Dezeen Magazine

Oil-spill recovery unit in Finland is illuminated by angled clerestory window 

Alt Arkkitehdit has completed a bright red storage shed for oil-spill equipment in northern Finland, featuring a full-width clerestory window that projects from the facade to protect it from damage by forklift trucks.

The oil-spill recovery unit is situated in the Kello district to the north of the city of Oulu, and was designed by local studio Alt Arkkitehdit for the fire department and coastguard.

The building houses equipment and materials used to combat oil spills, particularly in the Baltic Sea, where the transportation and production of oil has escalated in recent decades.

"Oil-booms, shovels, and any other materials needed must be readily available when disaster strikes to contain the damage," explained Alt Arkkitehdit. "This building is thus designed for rugged use, with emphasis on logistics, function and economics."

The building combines separate areas for various functions in a single structure, which enabled the architects to eliminate unnecessary walls and foundations.

A storage area providing space for six shipping containers extends from the rear of an elongated hangar used to keep the other equipment.

One end of the main shed provides the depth required by large booms, while the other end can be fitted with shelves that are accessible using a forklift truck.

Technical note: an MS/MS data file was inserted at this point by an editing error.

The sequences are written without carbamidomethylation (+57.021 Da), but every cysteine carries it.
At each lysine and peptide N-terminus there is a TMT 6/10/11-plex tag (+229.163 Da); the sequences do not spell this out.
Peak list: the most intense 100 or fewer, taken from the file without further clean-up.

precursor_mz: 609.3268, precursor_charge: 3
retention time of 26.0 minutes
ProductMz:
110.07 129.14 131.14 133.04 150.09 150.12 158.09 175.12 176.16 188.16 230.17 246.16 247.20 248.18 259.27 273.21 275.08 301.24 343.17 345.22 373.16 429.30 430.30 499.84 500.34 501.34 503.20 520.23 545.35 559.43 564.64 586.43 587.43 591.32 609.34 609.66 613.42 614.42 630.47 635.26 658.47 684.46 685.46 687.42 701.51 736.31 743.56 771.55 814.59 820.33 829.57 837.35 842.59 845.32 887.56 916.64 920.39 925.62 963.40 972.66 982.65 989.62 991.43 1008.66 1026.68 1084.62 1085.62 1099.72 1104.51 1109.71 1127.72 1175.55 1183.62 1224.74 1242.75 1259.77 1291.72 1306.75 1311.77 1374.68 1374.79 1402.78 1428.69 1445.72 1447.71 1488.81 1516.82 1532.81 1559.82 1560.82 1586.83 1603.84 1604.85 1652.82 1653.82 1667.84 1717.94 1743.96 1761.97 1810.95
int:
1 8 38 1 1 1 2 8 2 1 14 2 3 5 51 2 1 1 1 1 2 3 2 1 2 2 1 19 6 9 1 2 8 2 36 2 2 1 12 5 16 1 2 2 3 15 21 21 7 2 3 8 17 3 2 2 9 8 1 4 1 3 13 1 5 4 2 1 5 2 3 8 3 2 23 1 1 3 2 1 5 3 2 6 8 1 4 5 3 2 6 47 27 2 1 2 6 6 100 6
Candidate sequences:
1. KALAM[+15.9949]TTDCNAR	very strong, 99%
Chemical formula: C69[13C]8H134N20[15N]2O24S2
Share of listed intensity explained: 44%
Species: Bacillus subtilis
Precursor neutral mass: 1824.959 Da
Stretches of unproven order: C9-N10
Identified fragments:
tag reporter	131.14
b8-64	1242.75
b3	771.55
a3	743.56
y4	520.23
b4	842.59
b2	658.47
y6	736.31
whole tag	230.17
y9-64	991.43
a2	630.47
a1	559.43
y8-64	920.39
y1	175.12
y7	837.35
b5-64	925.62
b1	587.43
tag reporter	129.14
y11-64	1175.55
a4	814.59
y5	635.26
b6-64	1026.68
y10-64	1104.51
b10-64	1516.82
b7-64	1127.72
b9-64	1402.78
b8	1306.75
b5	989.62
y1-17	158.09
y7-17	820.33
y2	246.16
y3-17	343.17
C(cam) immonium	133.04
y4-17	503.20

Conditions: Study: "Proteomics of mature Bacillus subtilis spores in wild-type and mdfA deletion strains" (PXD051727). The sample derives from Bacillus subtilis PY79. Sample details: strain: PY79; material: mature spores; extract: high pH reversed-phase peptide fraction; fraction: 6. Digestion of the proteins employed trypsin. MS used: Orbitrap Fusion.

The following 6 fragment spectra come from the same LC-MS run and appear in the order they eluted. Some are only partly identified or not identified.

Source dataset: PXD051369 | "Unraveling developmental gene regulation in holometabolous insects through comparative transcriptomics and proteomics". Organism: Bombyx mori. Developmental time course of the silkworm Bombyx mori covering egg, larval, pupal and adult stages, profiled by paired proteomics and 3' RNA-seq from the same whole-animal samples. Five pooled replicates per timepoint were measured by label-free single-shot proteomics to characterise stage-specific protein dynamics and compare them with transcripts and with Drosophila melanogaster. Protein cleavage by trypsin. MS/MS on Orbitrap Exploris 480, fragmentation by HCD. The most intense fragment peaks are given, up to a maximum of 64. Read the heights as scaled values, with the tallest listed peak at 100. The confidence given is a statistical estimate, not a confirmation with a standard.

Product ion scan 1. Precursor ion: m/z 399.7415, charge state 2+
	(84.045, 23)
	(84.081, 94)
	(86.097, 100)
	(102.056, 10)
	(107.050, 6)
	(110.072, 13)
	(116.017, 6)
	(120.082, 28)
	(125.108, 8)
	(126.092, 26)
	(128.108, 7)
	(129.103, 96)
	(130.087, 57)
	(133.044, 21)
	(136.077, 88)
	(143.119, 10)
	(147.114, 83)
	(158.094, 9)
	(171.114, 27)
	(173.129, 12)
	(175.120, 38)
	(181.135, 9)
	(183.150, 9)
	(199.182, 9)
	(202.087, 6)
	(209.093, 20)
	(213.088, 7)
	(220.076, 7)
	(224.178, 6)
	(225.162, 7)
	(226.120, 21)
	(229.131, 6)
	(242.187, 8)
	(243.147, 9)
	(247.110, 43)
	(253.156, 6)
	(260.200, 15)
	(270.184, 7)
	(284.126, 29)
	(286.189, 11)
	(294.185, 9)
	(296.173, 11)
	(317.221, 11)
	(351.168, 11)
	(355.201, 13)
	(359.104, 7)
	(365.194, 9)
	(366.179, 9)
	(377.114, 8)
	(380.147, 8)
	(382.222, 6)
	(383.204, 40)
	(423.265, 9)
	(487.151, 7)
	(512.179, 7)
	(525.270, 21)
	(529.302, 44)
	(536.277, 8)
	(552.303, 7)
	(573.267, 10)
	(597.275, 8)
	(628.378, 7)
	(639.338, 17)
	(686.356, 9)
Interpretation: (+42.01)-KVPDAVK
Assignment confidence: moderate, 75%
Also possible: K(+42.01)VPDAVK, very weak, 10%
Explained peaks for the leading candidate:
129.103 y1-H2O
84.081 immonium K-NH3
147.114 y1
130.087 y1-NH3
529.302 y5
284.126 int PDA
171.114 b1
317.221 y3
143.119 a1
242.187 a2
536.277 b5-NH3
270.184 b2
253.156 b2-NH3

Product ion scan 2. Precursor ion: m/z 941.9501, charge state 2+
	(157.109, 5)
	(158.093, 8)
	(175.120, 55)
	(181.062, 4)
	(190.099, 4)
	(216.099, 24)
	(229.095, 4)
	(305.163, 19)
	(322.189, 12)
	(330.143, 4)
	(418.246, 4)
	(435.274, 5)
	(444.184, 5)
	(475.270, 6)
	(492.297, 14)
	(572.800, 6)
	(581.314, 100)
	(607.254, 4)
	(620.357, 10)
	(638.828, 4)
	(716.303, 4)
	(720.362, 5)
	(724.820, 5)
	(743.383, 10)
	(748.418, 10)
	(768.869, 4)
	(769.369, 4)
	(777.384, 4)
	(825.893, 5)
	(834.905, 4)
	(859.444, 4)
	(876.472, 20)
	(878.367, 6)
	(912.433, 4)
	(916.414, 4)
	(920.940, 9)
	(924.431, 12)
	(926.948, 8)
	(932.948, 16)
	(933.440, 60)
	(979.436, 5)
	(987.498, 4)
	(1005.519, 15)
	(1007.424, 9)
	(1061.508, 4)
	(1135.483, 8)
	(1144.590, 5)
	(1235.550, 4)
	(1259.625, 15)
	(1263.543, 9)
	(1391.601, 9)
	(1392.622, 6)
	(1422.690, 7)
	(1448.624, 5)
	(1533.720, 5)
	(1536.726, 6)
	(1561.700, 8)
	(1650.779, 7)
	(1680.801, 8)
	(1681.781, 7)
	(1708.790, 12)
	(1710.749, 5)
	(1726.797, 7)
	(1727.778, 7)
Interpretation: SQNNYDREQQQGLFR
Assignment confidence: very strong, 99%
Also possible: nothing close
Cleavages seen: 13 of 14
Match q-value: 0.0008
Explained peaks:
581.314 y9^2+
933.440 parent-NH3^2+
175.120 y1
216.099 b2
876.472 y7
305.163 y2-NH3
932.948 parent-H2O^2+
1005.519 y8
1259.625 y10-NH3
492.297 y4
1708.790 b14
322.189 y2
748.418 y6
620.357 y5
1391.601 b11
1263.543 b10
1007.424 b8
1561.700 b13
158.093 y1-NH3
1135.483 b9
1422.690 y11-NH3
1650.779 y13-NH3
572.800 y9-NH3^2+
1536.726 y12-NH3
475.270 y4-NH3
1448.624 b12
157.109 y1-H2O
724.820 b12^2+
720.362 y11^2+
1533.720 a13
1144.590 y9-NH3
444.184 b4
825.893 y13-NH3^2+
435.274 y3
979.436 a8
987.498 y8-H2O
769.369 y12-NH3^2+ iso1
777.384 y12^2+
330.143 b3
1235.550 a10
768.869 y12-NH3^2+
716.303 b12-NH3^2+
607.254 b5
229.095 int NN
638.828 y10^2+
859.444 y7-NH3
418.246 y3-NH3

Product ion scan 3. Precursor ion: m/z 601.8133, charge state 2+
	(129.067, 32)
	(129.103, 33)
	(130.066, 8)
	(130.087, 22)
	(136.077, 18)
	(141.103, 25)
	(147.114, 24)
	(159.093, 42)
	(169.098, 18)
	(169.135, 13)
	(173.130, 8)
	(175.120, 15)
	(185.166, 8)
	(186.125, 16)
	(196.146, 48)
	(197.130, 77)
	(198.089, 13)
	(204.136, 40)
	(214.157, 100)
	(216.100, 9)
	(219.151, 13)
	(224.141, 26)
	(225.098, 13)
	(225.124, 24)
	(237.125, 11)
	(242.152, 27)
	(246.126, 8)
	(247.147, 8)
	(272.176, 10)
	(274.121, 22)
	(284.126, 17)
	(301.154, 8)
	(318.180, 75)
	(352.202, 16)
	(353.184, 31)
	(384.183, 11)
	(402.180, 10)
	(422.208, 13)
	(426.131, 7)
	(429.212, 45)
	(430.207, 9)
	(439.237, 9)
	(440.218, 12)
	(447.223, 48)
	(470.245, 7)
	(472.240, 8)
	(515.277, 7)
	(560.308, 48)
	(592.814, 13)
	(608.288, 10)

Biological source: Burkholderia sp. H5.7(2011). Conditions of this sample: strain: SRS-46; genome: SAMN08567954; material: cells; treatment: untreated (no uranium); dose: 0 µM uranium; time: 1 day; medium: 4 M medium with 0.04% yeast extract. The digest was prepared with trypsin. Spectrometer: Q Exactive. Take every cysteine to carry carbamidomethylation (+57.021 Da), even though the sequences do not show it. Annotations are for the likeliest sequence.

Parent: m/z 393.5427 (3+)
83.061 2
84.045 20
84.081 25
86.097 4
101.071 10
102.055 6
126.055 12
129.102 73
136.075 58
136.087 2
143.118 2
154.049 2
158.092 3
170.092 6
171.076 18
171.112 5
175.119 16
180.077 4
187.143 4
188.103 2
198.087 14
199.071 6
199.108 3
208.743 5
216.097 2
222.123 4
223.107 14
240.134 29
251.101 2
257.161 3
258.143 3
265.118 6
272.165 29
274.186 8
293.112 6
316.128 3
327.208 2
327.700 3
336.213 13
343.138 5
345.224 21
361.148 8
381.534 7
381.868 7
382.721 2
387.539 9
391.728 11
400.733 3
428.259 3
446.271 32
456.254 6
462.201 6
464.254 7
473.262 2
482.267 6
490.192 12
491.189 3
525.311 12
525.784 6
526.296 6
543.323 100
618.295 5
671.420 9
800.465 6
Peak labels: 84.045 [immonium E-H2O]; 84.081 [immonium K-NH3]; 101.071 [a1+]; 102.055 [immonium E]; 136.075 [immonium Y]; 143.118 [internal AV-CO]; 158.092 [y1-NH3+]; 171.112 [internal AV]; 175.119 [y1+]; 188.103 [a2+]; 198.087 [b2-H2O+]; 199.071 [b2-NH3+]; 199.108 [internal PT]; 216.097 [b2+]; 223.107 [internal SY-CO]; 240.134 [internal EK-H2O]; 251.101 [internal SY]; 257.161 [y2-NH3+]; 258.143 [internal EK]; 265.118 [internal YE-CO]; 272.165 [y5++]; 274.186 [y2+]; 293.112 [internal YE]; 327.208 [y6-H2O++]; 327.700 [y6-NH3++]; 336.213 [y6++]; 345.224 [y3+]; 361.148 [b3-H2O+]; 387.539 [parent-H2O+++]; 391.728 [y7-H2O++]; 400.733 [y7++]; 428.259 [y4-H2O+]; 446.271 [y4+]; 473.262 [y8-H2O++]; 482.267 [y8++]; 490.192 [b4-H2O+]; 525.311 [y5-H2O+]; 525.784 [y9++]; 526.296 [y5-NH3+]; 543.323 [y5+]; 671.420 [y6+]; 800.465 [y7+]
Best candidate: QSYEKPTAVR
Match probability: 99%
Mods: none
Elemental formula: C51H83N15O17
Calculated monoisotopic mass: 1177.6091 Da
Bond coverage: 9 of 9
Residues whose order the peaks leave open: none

The interior is illuminated by daylight pouring in through a clerestory window that protrudes from the building's tallest elevation.

The translucent polycarbonate surface is pushed outwards from the facade to protect it from the prongs of the forklifts that constantly manoeuvre around the building.

The storage facility is entirely clad in corrugated sheet metal that is painted bright red to match the colour used by the fire department.

The interior is lined with plywood panels featuring a distinctive grain that introduces a warm, natural detail to the bright, utilitarian space.

Photography is by VIlle-Pekka Ikola.

Project credits:
Project architect: Ville-Pekka Ikola
Architects: Kalle Vahtera, Antti Karsikas, Tuomas Niemelä
Principal designer: Martti Karsikas
Construction engineers: Ramboll Finland (Ismo Kovalainen, Sebastian Kemi)
Electrical engineer: Lauri Palosaari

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